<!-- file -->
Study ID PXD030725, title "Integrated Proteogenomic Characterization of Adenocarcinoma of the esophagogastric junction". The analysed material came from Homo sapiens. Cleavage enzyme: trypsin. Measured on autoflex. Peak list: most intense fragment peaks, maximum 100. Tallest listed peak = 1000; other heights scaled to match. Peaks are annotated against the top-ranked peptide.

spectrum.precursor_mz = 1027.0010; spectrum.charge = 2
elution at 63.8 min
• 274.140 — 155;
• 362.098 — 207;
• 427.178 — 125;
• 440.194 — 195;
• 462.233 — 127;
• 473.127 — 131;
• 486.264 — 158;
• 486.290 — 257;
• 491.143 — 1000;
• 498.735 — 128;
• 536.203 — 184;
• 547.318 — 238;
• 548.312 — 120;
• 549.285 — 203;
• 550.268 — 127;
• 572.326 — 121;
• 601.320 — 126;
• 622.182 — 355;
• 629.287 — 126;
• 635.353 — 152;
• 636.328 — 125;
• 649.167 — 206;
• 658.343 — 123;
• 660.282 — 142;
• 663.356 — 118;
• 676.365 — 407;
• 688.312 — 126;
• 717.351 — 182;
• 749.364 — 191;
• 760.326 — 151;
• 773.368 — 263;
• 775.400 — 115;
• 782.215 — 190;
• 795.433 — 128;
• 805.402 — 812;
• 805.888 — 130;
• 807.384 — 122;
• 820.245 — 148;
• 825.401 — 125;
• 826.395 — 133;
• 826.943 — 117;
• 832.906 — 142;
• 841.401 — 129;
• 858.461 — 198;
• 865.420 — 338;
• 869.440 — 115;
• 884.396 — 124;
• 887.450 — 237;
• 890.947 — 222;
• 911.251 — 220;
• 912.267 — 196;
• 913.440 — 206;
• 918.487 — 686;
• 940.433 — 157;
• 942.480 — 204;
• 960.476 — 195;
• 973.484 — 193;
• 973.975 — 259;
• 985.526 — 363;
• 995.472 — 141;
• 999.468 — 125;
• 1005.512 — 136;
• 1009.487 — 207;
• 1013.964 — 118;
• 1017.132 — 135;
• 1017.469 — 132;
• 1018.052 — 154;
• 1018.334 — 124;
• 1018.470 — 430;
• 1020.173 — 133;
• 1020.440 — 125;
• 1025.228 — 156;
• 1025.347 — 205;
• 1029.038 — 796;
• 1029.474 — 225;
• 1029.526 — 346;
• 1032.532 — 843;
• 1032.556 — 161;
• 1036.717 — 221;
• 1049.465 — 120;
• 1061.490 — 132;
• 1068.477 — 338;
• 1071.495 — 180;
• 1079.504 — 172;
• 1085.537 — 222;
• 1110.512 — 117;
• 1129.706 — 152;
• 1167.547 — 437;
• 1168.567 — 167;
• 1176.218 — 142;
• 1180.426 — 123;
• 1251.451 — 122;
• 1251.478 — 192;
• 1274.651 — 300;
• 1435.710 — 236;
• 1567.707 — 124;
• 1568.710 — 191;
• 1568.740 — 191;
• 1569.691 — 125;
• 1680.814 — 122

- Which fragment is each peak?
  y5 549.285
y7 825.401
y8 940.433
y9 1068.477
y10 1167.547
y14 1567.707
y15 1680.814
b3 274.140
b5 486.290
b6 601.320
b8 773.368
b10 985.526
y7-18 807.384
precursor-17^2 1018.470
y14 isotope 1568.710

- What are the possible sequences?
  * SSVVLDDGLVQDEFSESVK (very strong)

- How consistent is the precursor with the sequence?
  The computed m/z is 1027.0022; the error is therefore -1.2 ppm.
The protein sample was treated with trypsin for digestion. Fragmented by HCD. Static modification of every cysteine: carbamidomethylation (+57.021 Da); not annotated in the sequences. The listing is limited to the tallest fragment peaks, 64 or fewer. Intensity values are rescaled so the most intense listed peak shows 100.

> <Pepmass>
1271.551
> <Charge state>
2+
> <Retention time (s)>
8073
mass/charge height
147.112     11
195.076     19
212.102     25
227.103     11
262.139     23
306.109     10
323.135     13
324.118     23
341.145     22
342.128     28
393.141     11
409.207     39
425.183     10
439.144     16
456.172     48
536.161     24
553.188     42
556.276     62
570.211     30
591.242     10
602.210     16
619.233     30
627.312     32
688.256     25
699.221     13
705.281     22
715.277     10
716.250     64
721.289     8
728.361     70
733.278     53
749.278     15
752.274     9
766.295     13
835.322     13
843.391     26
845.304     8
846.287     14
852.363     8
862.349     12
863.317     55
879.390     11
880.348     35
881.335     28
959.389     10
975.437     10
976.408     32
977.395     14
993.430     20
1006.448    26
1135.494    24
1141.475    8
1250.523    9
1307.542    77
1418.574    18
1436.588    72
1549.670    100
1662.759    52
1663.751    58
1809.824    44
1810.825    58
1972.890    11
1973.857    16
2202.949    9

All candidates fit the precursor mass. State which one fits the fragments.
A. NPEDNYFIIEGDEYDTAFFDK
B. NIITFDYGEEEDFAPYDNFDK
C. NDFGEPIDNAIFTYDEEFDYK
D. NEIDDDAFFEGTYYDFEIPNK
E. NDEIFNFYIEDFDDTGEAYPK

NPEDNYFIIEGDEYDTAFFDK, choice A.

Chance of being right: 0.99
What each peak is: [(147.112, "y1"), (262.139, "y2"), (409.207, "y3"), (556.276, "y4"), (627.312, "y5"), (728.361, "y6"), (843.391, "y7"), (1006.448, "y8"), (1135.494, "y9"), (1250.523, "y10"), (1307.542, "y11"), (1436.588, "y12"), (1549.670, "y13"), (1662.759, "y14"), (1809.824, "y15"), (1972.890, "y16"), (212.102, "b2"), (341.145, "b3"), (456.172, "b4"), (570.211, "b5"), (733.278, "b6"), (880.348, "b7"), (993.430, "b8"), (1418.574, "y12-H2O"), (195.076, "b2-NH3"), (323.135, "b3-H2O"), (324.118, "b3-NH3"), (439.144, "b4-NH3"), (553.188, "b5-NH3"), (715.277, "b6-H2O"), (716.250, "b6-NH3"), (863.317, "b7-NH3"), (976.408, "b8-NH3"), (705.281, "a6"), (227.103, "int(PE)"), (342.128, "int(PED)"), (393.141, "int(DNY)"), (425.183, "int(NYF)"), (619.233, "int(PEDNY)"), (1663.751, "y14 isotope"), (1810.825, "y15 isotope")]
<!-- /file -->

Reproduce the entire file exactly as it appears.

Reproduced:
Study ID PXD030725, title "Integrated Proteogenomic Characterization of Adenocarcinoma of the esophagogastric junction". The analysed material came from Homo sapiens. Cleavage enzyme: trypsin. Measured on autoflex. Peak list: most intense fragment peaks, maximum 100. Tallest listed peak = 1000; other heights scaled to match. Peaks are annotated against the top-ranked peptide.

spectrum.precursor_mz = 1027.0010; spectrum.charge = 2
elution at 63.8 min
• 274.140 — 155;
• 362.098 — 207;
• 427.178 — 125;
• 440.194 — 195;
• 462.233 — 127;
• 473.127 — 131;
• 486.264 — 158;
• 486.290 — 257;
• 491.143 — 1000;
• 498.735 — 128;
• 536.203 — 184;
• 547.318 — 238;
• 548.312 — 120;
• 549.285 — 203;
• 550.268 — 127;
• 572.326 — 121;
• 601.320 — 126;
• 622.182 — 355;
• 629.287 — 126;
• 635.353 — 152;
• 636.328 — 125;
• 649.167 — 206;
• 658.343 — 123;
• 660.282 — 142;
• 663.356 — 118;
• 676.365 — 407;
• 688.312 — 126;
• 717.351 — 182;
• 749.364 — 191;
• 760.326 — 151;
• 773.368 — 263;
• 775.400 — 115;
• 782.215 — 190;
• 795.433 — 128;
• 805.402 — 812;
• 805.888 — 130;
• 807.384 — 122;
• 820.245 — 148;
• 825.401 — 125;
• 826.395 — 133;
• 826.943 — 117;
• 832.906 — 142;
• 841.401 — 129;
• 858.461 — 198;
• 865.420 — 338;
• 869.440 — 115;
• 884.396 — 124;
• 887.450 — 237;
• 890.947 — 222;
• 911.251 — 220;
• 912.267 — 196;
• 913.440 — 206;
• 918.487 — 686;
• 940.433 — 157;
• 942.480 — 204;
• 960.476 — 195;
• 973.484 — 193;
• 973.975 — 259;
• 985.526 — 363;
• 995.472 — 141;
• 999.468 — 125;
• 1005.512 — 136;
• 1009.487 — 207;
• 1013.964 — 118;
• 1017.132 — 135;
• 1017.469 — 132;
• 1018.052 — 154;
• 1018.334 — 124;
• 1018.470 — 430;
• 1020.173 — 133;
• 1020.440 — 125;
• 1025.228 — 156;
• 1025.347 — 205;
• 1029.038 — 796;
• 1029.474 — 225;
• 1029.526 — 346;
• 1032.532 — 843;
• 1032.556 — 161;
• 1036.717 — 221;
• 1049.465 — 120;
• 1061.490 — 132;
• 1068.477 — 338;
• 1071.495 — 180;
• 1079.504 — 172;
• 1085.537 — 222;
• 1110.512 — 117;
• 1129.706 — 152;
• 1167.547 — 437;
• 1168.567 — 167;
• 1176.218 — 142;
• 1180.426 — 123;
• 1251.451 — 122;
• 1251.478 — 192;
• 1274.651 — 300;
• 1435.710 — 236;
• 1567.707 — 124;
• 1568.710 — 191;
• 1568.740 — 191;
• 1569.691 — 125;
• 1680.814 — 122

- Which fragment is each peak?
  y5 549.285
y7 825.401
y8 940.433
y9 1068.477
y10 1167.547
y14 1567.707
y15 1680.814
b3 274.140
b5 486.290
b6 601.320
b8 773.368
b10 985.526
y7-18 807.384
precursor-17^2 1018.470
y14 isotope 1568.710

- What are the possible sequences?
  * SSVVLDDGLVQDEFSESVK (very strong)

- How consistent is the precursor with the sequence?
  The computed m/z is 1027.0022; the error is therefore -1.2 ppm.
The protein sample was treated with trypsin for digestion. Fragmented by HCD. Static modification of every cysteine: carbamidomethylation (+57.021 Da); not annotated in the sequences. The listing is limited to the tallest fragment peaks, 64 or fewer. Intensity values are rescaled so the most intense listed peak shows 100.

> <Pepmass>
1271.551
> <Charge state>
2+
> <Retention time (s)>
8073
mass/charge height
147.112     11
195.076     19
212.102     25
227.103     11
262.139     23
306.109     10
323.135     13
324.118     23
341.145     22
342.128     28
393.141     11
409.207     39
425.183     10
439.144     16
456.172     48
536.161     24
553.188     42
556.276     62
570.211     30
591.242     10
602.210     16
619.233     30
627.312     32
688.256     25
699.221     13
705.281     22
715.277     10
716.250     64
721.289     8
728.361     70
733.278     53
749.278     15
752.274     9
766.295     13
835.322     13
843.391     26
845.304     8
846.287     14
852.363     8
862.349     12
863.317     55
879.390     11
880.348     35
881.335     28
959.389     10
975.437     10
976.408     32
977.395     14
993.430     20
1006.448    26
1135.494    24
1141.475    8
1250.523    9
1307.542    77
1418.574    18
1436.588    72
1549.670    100
1662.759    52
1663.751    58
1809.824    44
1810.825    58
1972.890    11
1973.857    16
2202.949    9

All candidates fit the precursor mass. State which one fits the fragments.
A. NPEDNYFIIEGDEYDTAFFDK
B. NIITFDYGEEEDFAPYDNFDK
C. NDFGEPIDNAIFTYDEEFDYK
D. NEIDDDAFFEGTYYDFEIPNK
E. NDEIFNFYIEDFDDTGEAYPK

NPEDNYFIIEGDEYDTAFFDK, choice A.

Chance of being right: 0.99
What each peak is: [(147.112, "y1"), (262.139, "y2"), (409.207, "y3"), (556.276, "y4"), (627.312, "y5"), (728.361, "y6"), (843.391, "y7"), (1006.448, "y8"), (1135.494, "y9"), (1250.523, "y10"), (1307.542, "y11"), (1436.588, "y12"), (1549.670, "y13"), (1662.759, "y14"), (1809.824, "y15"), (1972.890, "y16"), (212.102, "b2"), (341.145, "b3"), (456.172, "b4"), (570.211, "b5"), (733.278, "b6"), (880.348, "b7"), (993.430, "b8"), (1418.574, "y12-H2O"), (195.076, "b2-NH3"), (323.135, "b3-H2O"), (324.118, "b3-NH3"), (439.144, "b4-NH3"), (553.188, "b5-NH3"), (715.277, "b6-H2O"), (716.250, "b6-NH3"), (863.317, "b7-NH3"), (976.408, "b8-NH3"), (705.281, "a6"), (227.103, "int(PE)"), (342.128, "int(PED)"), (393.141, "int(DNY)"), (425.183, "int(NYF)"), (619.233, "int(PEDNY)"), (1663.751, "y14 isotope"), (1810.825, "y15 isotope")]